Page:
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Writing and artwork by Jessie Li // My flaws do not make me any less valuable or any less capable or any less worthy of love. I am so much more. I am proud of who I am, and I am grateful for my body.

Writing and artwork by Jessie Li 

I was twelve years old the first time I practiced self-hate.

I stepped in front of my bathroom mirror, buried my toes into my fluffy pink bathmat, and began. Starting at the very top of my head, I carefully scanned every inch of my face. I was searching for flaws–for reasons to hate myself. It only took a few minutes for me to dramatically distort my self-perception. All I could see when I looked in the mirror was a collage of imperfections: frizzy hair, an abnormally large forehead, and a few dark spots of skin. It made me sad, but I was proud of that sadness. It meant I was fixing myself.

For my whole life prior to that day (and for a little while after), I thought I was beautiful. Somewhere along the line, I learned this was a bad thing. I learned that confidence like mine was abnormal and unattractive, especially for a girl, and that having any positive feelings toward myself meant that I was conceited. My opinion of myself didn’t change; I just learned to hide it. But when I was twelve, I got caught.

A boy in my class sent me a text that read “Do you think you’re pretty?” The question caused my cheeks to flush and my heart to quicken. It felt intrusive. It felt like a trap. In answering the question, I would have to choose between telling the truth and preserving my reputation. After several minutes of flipping back and forth between my options, I finally determined that there was less harm in the lie. I was wrong. I didn’t realize it at the time but my confidence was a secret rebellion, and I lost my fight the second I sent that two-letter text. A silly text from a twelve-year-old boy showed me the shame in high self-esteem. And the shame in lying. So, to redeem myself, I decided to realize my lie–to practice self-hate.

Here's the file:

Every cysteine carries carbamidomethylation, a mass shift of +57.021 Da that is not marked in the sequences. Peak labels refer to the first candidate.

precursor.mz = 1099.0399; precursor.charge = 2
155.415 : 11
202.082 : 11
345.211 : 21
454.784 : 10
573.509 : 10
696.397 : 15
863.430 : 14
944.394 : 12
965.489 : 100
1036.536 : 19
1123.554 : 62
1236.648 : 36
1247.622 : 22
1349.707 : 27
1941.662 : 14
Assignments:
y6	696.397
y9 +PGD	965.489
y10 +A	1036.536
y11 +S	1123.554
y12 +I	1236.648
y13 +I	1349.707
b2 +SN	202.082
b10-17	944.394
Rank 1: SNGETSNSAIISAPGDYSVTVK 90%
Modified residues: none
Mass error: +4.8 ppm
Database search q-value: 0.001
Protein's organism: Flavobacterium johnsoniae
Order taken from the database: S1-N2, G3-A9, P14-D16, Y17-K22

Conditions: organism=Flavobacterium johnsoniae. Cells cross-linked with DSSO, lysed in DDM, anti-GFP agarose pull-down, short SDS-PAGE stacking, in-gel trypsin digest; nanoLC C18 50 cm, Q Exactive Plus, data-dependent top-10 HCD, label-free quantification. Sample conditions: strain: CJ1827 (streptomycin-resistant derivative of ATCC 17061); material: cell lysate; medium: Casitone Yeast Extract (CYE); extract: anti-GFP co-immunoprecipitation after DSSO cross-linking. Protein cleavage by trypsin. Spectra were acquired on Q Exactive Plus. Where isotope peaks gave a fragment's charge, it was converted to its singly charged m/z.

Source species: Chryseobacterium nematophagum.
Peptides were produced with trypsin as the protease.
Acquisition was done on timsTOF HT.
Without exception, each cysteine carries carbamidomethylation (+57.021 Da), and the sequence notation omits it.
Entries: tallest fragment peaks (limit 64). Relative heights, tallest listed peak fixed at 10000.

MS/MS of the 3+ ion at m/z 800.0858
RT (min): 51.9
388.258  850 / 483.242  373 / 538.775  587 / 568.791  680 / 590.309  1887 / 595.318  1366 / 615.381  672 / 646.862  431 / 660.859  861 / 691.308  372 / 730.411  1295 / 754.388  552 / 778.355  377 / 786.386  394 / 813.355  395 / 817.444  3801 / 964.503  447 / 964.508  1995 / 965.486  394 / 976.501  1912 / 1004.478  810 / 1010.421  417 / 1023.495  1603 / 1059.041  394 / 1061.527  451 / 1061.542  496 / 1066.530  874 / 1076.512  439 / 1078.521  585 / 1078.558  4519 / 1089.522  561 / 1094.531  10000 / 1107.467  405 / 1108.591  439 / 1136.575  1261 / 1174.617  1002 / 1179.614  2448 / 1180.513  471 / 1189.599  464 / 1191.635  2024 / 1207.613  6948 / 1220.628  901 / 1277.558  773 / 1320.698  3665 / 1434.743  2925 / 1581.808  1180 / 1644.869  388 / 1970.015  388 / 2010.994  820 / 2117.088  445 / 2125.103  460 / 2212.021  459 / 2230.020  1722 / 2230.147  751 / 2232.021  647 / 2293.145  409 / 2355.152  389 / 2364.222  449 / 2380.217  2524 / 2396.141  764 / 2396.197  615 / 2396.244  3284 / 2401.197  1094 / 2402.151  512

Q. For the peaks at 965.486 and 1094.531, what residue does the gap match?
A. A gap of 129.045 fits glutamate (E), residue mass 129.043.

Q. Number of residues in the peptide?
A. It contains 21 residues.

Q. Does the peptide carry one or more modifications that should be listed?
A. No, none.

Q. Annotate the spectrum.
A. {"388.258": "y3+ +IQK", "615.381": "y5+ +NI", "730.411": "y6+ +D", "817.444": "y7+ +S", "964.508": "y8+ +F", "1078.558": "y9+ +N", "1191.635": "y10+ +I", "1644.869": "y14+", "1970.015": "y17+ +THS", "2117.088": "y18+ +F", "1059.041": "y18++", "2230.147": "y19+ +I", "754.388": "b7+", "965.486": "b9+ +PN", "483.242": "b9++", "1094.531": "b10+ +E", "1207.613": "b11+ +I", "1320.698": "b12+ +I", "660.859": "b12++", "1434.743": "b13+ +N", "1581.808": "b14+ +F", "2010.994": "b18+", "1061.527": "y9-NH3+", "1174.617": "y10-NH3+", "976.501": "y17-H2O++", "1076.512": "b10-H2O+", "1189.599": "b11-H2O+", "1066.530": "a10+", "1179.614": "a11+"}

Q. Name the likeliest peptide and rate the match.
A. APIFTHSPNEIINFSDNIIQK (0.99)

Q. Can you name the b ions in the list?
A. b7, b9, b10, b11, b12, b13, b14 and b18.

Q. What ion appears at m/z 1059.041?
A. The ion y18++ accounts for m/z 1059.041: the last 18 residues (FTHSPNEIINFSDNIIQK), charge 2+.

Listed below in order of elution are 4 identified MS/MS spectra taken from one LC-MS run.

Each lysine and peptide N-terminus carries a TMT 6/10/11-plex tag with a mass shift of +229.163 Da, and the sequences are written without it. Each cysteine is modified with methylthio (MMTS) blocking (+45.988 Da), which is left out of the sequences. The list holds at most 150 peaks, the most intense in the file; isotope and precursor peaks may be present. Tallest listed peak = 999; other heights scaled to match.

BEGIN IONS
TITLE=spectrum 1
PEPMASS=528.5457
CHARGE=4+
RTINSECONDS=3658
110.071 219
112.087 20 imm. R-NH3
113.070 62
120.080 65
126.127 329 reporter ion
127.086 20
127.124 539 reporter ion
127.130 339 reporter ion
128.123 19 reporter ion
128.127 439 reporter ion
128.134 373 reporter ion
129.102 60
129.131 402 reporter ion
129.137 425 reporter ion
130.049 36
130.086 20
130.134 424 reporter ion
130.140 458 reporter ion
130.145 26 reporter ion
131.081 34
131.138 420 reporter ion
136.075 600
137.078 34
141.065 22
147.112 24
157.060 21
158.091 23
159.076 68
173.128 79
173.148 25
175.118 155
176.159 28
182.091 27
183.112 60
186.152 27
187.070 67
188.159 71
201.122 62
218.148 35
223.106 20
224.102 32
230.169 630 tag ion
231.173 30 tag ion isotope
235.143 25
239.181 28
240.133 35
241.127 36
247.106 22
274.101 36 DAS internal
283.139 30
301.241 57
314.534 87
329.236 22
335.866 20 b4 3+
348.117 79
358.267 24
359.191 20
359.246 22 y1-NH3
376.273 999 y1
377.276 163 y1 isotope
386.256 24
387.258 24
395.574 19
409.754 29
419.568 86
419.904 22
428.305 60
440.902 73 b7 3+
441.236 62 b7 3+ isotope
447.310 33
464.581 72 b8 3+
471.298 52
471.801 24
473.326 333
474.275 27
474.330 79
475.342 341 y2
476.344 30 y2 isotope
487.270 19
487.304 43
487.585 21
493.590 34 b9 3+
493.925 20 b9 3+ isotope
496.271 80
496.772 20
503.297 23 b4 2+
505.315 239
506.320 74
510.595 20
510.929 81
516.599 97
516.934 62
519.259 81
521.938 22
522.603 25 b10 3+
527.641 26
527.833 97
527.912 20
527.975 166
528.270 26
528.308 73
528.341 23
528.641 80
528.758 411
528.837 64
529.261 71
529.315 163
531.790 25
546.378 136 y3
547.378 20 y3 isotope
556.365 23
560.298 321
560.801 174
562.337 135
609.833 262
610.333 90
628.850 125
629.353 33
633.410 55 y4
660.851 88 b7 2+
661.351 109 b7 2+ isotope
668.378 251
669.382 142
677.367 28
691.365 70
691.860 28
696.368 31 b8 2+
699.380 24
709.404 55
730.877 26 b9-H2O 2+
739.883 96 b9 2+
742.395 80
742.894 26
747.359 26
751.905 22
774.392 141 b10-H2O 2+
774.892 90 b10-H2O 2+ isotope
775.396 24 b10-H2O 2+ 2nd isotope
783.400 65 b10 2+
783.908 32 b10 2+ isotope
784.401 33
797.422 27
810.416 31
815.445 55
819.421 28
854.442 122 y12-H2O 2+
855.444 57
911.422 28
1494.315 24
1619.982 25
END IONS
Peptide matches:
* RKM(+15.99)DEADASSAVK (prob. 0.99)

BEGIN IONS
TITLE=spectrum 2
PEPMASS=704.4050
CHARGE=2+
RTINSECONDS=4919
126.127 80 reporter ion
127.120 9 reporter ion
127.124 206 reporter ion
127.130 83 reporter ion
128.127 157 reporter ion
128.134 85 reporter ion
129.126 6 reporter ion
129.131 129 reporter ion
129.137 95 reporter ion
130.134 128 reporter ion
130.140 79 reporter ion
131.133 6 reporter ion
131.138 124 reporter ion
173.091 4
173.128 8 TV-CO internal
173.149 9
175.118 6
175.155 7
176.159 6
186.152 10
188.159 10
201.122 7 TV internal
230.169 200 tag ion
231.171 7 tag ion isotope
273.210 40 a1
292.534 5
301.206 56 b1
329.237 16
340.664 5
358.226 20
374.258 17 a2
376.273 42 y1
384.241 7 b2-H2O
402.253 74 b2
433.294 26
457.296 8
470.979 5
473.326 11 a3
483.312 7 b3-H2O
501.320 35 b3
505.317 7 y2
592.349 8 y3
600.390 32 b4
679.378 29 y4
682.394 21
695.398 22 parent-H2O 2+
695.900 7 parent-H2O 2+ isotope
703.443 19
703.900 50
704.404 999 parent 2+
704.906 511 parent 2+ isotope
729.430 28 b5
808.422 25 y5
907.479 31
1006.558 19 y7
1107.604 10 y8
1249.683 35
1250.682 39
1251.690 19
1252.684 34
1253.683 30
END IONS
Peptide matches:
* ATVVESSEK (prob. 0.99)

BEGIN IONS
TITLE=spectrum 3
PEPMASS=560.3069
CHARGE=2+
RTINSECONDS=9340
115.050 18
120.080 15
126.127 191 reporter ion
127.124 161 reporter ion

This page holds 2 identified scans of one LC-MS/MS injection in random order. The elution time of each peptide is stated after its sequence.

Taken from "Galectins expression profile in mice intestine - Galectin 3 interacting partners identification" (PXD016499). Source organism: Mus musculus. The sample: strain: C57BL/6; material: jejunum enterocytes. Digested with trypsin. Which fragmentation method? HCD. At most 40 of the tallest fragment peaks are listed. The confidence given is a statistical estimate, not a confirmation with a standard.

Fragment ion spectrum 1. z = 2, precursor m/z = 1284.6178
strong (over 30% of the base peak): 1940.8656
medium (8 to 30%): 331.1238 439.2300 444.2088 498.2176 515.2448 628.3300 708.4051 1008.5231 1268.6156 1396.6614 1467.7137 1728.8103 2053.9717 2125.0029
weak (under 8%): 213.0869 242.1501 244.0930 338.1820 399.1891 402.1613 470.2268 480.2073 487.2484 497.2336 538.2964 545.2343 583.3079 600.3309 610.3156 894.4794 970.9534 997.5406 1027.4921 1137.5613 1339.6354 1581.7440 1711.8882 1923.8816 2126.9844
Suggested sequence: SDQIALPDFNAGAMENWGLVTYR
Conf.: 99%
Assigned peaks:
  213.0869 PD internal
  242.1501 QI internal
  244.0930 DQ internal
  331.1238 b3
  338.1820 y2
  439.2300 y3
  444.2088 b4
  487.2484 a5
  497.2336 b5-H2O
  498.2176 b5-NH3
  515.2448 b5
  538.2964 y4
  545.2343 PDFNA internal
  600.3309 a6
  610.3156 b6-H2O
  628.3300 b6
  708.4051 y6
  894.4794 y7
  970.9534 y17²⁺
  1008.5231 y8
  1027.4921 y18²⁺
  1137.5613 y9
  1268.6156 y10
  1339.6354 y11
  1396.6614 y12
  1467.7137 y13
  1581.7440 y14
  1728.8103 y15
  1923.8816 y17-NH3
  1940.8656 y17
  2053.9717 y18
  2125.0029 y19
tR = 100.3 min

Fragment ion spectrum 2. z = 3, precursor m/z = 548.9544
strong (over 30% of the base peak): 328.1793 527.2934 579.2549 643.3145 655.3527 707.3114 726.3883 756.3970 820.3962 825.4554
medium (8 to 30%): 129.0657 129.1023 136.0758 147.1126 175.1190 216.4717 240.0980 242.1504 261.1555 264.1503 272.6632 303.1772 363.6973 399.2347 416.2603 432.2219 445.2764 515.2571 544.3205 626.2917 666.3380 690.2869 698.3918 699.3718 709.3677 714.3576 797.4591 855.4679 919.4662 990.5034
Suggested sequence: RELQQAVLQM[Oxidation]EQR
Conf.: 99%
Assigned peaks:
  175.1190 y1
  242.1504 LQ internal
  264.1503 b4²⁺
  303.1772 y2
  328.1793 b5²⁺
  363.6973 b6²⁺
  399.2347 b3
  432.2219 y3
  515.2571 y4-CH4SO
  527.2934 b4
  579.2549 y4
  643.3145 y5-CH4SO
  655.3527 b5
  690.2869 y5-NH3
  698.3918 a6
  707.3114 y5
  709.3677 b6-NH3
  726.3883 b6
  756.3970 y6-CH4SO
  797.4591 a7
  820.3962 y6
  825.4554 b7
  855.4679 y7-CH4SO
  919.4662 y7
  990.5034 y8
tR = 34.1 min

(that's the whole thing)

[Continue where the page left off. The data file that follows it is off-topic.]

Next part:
It’s true what they say about practice making perfect. Over time, it became easier and easier to find more and more things to hate about my appearance. I didn’t even need to try. By the time I was fourteen, I could list at least one thing I hated about every part of my body. The hate I had for my appearance spread to deeper parts of me. I felt that I was somehow less than my peers–less valuable, less capable, less important. Being so insecure affected my life and my relationships for the worse. My increased sensitivity led to fights with my parents. I let my “friends” mistreat me because I could not see that I deserved better or even that better options existed.

When I was fifteen, I was stumped by a question yet again. My homeroom advisor asked our female-only advisory to go around the room and name one thing we liked about our bodies. Like before, my cheeks flushed and my pulse quickened as I scrambled to find an answer just in time for my turn. Feeling all the eyes of my advisory on me, I sheepishly said “my dimples.” My advisor said: “Let’s see them!” And then I smiled. It couldn’t have been a great smile; I felt embarrassed and awkward, and I exaggerated a bit to make sure my dimples actually showed. But still, I smiled. And I kept smiling.